How much the walks toward the sun, fire you up to make the most of what you have, right by your feet.

I’ve been meaning to write about this trip. As if there’s some social code I’m breaking for not posting anything upon my return. But the truth is, I’m still sitting in a sea of gratitude. Snapshots in my memory, hitting me like the calm, rhythmic waves greeting me at the shore of Perissa Beach. I can still remember the initial feeling of my toes hitting the black sand. Soft and inviting, warmly squeezing my sock-less feet.

It had been a year or more, since I had touched sand and I was doing so in Greece… Santorini to be exact. I’m not sure why the sounds of water and the grains of rocks smoothed under me entrance me, but there’s a whisper in my head that says ‘you can’t possibly be standing here’ to my native Northeastern hurried past. The voice forces me to rebel, as I plant my feet deep, feeling the gravity of my presence. The view is mine to take in; there is no where else to be but here.

Moments before, I was on the back of an ATV Quad, helmet on, head heavy with trust, resting on Brandon’s shoulder — as I locked my arms around him from behind. The wind was chilled, but the sun competed to bring us warmth. The marine blue water evoked a gallery of pictures framed by my eyes, as B drove us to the #HeartofSantorini. I felt this way about every sight during our time there. My phone constantly finding its way to my hands to seize proof, despite my bag’s attempt to muffle any connection elsewhere. Despite my attempts to avoid the “system shutdown” msg a map instantly sends my brain. “How is this real?” I thought. “How am I here?” Logistically, though, I was there because Brandon got us there. I tend to lose myself, while I soak up every drop of this wander that I forget we can plan the day. A trait I developed after making checklists, timelines, and calendar Tetris part of my profession.

My heart has always led me in the right direction. And here I was meeting Santorini’s because of mine.

And then, within weeks, you’re fully submerged in a waterfall of daily tasks. You’re driving your car instead of a quad. Work emails are more important than pictures. The water seems far away,  on a dreamt globe, as your tan fades alongside your thoughts and conversations about the lifestyles of people in other places. You remember the air-bnb host welcoming you, in your language, as she advised helpful directions for the metro. You think of a driver telling you about his new born baby back in Athens, while he worked the summer season in Santorini.  The other Greek driver before him, currently learning Chinese, and recounting his studies to you, again, in your language. The waiter excited to tell you all about the Moussaka at their restaurant, or another one bringing you ice cream, without you asking, while you fixate on the sun setting like it were a movie’s final scene. The giant red rocks towering over the ferry as it docked. The buses cutting close turns into the small streets, dragging us up to the top of the island in a zig-zag fashion. You half-smile at the recount of the evident humors of the local bus drivers, dealing with confused tourists. All. Day. Long.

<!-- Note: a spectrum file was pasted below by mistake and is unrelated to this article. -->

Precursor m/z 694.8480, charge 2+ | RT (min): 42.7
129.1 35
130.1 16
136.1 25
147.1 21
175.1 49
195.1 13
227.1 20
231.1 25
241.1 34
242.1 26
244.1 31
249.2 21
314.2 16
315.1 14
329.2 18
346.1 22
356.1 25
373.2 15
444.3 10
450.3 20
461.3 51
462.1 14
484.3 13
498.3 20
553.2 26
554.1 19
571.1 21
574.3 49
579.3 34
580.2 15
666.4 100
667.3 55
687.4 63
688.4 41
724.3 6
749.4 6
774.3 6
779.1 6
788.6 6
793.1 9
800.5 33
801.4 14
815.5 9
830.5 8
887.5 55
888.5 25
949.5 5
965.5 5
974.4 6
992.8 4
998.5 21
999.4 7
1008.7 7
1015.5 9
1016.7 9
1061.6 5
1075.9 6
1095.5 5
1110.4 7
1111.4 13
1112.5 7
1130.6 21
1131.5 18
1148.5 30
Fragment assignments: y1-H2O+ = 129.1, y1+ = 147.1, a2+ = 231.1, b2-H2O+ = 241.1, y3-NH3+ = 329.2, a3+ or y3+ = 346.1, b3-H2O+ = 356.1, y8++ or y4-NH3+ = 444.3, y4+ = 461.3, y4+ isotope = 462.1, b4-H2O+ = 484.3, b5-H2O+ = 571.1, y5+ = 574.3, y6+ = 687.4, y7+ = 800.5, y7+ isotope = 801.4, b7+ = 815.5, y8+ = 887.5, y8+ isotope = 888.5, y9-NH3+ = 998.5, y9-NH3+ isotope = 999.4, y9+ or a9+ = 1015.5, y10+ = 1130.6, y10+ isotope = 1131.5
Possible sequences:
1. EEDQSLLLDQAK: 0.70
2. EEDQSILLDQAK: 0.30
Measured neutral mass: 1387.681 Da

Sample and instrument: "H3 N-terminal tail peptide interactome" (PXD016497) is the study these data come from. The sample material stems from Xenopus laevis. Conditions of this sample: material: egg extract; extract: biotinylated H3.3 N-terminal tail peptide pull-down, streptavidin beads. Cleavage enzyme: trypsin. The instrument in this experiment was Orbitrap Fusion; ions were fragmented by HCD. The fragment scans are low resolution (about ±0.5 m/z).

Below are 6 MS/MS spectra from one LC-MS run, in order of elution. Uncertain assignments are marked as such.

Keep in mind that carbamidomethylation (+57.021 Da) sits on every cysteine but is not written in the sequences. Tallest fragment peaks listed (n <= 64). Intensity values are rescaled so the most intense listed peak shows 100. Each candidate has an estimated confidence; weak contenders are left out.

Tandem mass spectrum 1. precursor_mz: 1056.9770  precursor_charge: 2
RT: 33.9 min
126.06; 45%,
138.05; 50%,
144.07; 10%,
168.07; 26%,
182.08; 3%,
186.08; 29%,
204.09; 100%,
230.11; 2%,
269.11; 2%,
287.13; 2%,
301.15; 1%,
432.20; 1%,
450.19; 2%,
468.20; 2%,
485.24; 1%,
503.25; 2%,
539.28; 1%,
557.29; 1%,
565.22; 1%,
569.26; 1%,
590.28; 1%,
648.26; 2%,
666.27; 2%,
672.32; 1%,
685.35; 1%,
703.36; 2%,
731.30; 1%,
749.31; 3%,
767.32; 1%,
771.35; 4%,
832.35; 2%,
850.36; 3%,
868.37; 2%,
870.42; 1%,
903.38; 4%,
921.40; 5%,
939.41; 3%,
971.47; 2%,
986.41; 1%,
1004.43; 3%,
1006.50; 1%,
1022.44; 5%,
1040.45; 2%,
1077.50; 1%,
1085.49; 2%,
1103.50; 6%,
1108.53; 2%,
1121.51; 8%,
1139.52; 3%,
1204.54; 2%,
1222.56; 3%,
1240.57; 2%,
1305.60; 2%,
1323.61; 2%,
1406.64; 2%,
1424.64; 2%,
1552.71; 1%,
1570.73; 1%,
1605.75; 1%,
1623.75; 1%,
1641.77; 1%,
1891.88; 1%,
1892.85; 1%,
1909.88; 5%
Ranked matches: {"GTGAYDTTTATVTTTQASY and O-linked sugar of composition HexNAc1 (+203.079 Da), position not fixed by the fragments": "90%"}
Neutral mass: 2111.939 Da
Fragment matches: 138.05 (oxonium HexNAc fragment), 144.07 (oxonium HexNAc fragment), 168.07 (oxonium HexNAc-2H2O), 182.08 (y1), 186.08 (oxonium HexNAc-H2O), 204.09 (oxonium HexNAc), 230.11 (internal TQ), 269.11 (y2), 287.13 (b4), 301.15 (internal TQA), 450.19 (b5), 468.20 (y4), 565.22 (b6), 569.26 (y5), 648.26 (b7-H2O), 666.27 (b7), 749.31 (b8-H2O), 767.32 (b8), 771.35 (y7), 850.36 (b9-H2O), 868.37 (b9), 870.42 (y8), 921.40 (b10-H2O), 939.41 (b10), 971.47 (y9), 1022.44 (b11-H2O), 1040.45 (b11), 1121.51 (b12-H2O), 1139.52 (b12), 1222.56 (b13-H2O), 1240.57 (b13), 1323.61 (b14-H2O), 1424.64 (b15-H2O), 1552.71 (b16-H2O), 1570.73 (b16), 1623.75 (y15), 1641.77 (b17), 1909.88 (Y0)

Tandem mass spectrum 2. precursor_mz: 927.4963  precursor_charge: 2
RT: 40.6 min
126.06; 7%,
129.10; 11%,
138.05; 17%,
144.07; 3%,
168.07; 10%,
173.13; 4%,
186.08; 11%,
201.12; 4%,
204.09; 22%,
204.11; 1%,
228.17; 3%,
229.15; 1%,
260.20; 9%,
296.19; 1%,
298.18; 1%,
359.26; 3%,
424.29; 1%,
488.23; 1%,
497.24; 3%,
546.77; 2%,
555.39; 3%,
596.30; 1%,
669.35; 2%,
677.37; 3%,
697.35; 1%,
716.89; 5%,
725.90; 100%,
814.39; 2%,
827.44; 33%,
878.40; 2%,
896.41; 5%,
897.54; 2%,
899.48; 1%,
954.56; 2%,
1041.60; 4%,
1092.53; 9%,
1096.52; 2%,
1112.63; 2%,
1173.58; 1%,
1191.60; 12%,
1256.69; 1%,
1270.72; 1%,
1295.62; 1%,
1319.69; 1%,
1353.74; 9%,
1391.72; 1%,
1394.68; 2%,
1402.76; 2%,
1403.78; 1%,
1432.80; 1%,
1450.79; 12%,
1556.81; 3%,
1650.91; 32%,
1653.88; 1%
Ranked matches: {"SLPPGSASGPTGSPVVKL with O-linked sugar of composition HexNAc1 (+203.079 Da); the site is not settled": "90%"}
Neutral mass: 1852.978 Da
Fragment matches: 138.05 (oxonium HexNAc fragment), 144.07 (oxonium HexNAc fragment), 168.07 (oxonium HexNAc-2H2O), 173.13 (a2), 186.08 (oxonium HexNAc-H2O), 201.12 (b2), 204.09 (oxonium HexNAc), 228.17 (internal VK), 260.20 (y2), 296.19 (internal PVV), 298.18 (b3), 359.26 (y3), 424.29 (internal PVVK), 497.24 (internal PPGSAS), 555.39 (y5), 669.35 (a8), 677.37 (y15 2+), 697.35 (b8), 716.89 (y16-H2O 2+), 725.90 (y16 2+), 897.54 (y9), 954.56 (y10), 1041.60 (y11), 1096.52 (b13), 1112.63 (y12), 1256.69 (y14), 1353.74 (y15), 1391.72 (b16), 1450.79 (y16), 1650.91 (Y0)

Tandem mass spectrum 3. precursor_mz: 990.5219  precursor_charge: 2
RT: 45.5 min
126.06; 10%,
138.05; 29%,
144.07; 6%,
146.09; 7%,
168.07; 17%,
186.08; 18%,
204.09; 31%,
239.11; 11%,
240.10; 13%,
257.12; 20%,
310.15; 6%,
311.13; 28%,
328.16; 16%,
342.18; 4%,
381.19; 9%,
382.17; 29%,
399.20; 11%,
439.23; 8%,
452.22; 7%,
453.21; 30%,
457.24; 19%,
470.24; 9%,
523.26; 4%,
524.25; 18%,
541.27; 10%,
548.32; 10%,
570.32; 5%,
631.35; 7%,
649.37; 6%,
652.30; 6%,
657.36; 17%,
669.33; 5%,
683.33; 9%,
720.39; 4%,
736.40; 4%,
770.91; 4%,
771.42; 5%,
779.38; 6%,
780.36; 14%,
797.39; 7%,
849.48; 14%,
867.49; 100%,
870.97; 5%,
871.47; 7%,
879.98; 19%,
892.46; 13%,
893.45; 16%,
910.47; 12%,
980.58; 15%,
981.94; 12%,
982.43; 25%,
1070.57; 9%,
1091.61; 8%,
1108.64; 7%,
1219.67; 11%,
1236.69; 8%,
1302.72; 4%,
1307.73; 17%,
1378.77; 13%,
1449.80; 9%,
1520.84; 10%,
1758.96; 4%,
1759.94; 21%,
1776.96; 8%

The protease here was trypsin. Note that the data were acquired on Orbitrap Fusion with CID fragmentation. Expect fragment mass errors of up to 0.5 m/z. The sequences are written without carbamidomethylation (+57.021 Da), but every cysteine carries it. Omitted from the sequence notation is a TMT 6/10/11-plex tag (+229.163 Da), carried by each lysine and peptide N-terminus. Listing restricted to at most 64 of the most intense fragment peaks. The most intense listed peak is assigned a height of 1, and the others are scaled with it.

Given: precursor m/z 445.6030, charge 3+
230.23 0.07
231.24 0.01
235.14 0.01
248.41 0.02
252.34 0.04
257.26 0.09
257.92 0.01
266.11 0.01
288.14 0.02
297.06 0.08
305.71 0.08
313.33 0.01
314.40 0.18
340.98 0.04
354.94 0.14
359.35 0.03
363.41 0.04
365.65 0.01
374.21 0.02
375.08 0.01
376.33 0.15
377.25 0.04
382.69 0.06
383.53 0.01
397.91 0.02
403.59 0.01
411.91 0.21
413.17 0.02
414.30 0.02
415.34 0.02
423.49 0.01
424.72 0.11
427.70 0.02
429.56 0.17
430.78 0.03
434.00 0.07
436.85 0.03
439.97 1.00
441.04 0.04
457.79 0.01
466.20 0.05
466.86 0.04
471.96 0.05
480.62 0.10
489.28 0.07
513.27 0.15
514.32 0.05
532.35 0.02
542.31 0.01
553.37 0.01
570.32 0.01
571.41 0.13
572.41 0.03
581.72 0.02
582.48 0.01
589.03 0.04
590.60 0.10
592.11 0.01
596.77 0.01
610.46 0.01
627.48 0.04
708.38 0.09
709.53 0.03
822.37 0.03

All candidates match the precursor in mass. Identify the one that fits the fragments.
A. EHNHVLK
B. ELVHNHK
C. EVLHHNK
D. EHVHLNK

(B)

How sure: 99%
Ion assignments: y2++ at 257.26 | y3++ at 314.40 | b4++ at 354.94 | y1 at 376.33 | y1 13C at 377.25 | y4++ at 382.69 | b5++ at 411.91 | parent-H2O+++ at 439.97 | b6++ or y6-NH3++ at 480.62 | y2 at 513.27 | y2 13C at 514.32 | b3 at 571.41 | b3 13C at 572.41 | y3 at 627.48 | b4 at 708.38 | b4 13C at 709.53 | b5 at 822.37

Athens. The chaos, the graffiti, and the Acropolis sitting above it all. The climb up through an actual neighborhood of cottages quietly tucked under traveling masses. Meteora. Its monasteries atop of rocks – steady, functional, yet surreal. The stone stairs made by hand, in the 14th century, leading us to climb toward the clouds. I wore a blue long skirt, pointed at me, upon my arrival out of respect. Every woman in pants followed the expectation… there’s a time and place for every rebellion, and these were their homes we were intruding. On the steps, I distinctively remember an Asian woman aggressively blocking us from passing, sternly saying “hold on” as her arm became a bar. Her unapologetic demeanor delighted me, while she got the photo she wanted. Now that’s a woman I can learn from – she wasn’t afraid to claim her space, I thought.

All the tourist groups representing many countries magnetized toward beauty.

Many non-American travelers filling the stone, white, clean streets — waiting to take the same photos, posing, and piling into restaurants. Such fellow street walkers weren’t there for an occasion either and don’t need one to name it a “holiday”. They don’t need an existential crisis to explore the life waiting in the middle of the Aegean sea – toward travel. It is in these moments that you truly identify how much societal “norms” can drown out your own thoughts. How much the walks toward the sun, fire you up to make the most of what you have right by your feet. 

Experiences > Materials.

When you’ve been too busy to post on your Instagram… all the words you want to say about it. So this will do for now.

When work got you t(here). When the work is within.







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